The canonical correlations between subsets of OLS estimators are identified
with design linkage parameters between their regressors. Known collinearity indices are extended to encompass angles between each regressor vector and remaining vectors. One such angle quantifies the collinearity of regressors with the intercept, of concern
in the corruption of all estimates due to ill-conditioning. Matrix identities factorize a determinant in terms of principal subdeterminants and the canonical Vector Alienation Coefficients between subset estimatorsâ€”by duality, the Alienation Coefficients between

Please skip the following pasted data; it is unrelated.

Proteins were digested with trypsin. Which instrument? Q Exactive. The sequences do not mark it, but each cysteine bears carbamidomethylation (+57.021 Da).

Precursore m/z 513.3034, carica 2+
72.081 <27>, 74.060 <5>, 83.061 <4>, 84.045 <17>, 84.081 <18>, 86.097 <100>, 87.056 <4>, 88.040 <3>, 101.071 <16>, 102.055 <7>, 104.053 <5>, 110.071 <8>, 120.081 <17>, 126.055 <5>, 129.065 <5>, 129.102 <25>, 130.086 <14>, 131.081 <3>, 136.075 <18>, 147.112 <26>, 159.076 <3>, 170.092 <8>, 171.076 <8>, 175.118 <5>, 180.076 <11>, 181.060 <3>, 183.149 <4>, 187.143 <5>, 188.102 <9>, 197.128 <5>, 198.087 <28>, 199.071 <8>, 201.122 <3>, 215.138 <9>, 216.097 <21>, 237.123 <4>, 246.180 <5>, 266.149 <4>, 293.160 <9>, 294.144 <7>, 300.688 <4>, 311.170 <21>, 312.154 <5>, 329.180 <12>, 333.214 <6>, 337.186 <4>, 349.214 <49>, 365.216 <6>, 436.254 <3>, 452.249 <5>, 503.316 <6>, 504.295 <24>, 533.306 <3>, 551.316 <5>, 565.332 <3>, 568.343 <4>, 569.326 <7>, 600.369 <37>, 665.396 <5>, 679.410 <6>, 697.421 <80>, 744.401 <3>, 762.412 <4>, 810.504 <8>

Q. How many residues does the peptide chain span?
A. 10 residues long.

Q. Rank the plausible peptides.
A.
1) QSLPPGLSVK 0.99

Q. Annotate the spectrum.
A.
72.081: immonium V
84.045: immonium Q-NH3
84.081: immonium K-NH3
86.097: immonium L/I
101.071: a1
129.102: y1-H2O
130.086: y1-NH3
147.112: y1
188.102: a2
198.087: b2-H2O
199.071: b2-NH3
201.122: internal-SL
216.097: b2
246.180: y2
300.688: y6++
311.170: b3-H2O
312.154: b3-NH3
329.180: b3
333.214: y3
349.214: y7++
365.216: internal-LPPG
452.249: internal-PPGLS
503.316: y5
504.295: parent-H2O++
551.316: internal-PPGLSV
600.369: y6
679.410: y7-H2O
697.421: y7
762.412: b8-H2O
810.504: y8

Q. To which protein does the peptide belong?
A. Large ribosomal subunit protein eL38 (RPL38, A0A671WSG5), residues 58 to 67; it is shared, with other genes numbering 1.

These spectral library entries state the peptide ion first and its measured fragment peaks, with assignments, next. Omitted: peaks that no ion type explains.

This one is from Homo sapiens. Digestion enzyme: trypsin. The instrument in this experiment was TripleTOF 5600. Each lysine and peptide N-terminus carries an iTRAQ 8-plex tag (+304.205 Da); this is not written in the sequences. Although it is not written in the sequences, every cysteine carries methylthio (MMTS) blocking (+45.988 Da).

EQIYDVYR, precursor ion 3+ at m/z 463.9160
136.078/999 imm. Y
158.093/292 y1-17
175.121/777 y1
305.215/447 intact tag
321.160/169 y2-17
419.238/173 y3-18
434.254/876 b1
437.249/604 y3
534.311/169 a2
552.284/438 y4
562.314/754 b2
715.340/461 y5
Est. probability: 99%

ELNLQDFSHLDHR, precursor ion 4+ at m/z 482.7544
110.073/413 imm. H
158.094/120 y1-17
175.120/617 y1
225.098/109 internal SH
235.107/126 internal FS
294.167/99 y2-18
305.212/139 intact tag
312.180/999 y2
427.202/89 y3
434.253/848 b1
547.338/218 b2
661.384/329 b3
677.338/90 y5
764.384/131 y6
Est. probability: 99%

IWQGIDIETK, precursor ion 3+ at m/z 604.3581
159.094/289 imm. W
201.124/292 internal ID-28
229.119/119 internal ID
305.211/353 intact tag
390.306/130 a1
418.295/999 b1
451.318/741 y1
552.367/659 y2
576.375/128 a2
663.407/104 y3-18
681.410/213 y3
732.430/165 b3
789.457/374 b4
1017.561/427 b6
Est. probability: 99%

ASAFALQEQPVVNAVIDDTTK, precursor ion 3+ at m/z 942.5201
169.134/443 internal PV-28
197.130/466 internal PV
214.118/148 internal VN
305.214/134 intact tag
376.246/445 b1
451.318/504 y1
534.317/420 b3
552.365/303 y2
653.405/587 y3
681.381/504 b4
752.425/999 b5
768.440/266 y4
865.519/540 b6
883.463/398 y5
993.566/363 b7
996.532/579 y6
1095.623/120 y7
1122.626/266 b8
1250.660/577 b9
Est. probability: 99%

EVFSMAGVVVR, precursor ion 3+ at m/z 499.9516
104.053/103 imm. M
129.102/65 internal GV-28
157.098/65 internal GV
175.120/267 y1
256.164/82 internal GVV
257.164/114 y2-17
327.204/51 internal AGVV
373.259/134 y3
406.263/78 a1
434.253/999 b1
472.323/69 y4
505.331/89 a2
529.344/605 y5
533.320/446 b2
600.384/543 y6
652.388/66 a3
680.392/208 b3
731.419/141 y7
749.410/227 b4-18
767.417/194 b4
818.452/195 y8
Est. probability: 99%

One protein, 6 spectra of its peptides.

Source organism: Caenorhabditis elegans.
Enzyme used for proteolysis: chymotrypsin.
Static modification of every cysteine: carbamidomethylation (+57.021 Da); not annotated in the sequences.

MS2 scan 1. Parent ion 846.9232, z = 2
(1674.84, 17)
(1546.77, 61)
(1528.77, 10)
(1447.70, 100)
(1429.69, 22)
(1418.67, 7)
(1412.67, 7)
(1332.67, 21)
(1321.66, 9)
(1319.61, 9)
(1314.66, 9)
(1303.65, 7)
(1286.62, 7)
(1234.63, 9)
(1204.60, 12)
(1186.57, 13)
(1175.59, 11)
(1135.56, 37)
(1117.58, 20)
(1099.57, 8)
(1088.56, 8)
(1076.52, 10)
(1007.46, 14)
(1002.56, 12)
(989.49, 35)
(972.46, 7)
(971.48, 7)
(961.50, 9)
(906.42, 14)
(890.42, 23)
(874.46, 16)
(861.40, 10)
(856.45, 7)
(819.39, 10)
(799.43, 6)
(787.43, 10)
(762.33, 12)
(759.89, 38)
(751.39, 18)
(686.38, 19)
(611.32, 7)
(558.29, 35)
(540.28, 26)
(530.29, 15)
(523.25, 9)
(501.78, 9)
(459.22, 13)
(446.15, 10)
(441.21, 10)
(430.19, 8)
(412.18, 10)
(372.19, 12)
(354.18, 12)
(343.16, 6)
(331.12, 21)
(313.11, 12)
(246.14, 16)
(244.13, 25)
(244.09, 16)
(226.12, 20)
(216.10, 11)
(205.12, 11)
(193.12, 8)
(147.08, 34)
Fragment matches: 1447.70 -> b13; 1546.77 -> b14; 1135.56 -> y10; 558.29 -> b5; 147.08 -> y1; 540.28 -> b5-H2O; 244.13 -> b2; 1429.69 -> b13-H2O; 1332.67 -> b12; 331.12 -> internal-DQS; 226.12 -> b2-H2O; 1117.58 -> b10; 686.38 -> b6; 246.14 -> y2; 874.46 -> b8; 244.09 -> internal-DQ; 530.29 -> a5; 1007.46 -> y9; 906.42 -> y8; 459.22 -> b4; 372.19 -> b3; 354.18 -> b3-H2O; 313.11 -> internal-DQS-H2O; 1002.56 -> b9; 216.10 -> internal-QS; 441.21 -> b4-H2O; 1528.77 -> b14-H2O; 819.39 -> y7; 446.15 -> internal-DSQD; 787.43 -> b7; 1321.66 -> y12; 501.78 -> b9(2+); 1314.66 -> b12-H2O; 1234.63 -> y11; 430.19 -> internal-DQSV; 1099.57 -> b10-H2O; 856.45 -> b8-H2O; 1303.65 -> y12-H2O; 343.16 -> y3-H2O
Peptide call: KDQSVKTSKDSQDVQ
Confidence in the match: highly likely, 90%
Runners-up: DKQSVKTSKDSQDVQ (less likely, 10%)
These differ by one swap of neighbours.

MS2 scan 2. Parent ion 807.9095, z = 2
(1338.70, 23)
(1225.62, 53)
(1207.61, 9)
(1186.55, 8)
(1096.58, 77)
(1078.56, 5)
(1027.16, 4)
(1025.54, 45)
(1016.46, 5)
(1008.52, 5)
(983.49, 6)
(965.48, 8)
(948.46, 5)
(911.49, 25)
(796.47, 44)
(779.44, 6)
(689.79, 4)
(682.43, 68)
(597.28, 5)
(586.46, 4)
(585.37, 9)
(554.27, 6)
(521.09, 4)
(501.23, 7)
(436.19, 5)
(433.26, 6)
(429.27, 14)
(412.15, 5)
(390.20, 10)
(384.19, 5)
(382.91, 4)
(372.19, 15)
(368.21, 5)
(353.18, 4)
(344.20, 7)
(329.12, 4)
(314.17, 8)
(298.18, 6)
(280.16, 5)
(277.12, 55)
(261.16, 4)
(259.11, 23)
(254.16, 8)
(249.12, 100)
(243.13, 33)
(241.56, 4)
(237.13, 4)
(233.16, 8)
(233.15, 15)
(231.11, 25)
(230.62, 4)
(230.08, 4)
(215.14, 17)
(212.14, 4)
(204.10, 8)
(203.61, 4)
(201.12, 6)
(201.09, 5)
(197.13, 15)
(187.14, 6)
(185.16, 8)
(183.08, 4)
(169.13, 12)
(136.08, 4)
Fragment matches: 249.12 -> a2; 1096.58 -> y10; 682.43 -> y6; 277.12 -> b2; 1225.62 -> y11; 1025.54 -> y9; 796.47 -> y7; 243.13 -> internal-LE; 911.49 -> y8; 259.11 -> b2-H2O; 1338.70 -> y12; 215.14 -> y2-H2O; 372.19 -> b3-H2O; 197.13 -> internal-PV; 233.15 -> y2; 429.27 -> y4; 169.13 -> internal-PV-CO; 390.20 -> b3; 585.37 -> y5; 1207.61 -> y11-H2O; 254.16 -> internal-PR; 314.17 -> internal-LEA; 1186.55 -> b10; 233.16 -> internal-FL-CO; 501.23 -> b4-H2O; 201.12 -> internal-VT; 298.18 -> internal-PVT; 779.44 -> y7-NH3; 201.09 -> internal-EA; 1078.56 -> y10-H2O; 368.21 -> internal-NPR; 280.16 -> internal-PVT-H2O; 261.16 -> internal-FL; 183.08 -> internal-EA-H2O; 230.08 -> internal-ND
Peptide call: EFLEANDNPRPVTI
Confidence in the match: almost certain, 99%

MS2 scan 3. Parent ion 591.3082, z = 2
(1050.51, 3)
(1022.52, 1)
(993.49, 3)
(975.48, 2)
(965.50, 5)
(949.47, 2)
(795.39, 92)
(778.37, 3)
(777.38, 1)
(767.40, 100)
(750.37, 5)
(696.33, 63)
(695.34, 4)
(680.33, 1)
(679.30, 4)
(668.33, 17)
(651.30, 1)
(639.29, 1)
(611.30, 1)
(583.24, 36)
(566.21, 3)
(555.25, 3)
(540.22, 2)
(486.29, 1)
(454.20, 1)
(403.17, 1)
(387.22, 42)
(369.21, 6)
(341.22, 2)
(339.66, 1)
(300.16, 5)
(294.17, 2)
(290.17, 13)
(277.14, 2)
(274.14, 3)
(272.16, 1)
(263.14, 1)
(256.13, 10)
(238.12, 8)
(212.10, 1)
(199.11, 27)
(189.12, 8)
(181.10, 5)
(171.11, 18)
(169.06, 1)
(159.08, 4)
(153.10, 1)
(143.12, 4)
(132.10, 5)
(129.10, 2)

subsets of regressors. These identities figure in the study of D and Ds as determinant efficiencies for estimators and their subsets, specifically, Ds-efficiencies for the constant, linear, pure quadratic, and interactive coefficients in eight known small second-order
designs. Studies on D- and Ds-efficiencies confirm that designs are seldom efficient for both. Determinant identities demonstrate the propensity for Ds-inefficient subsets to be masked through near collinearities in overall D-efficient designs.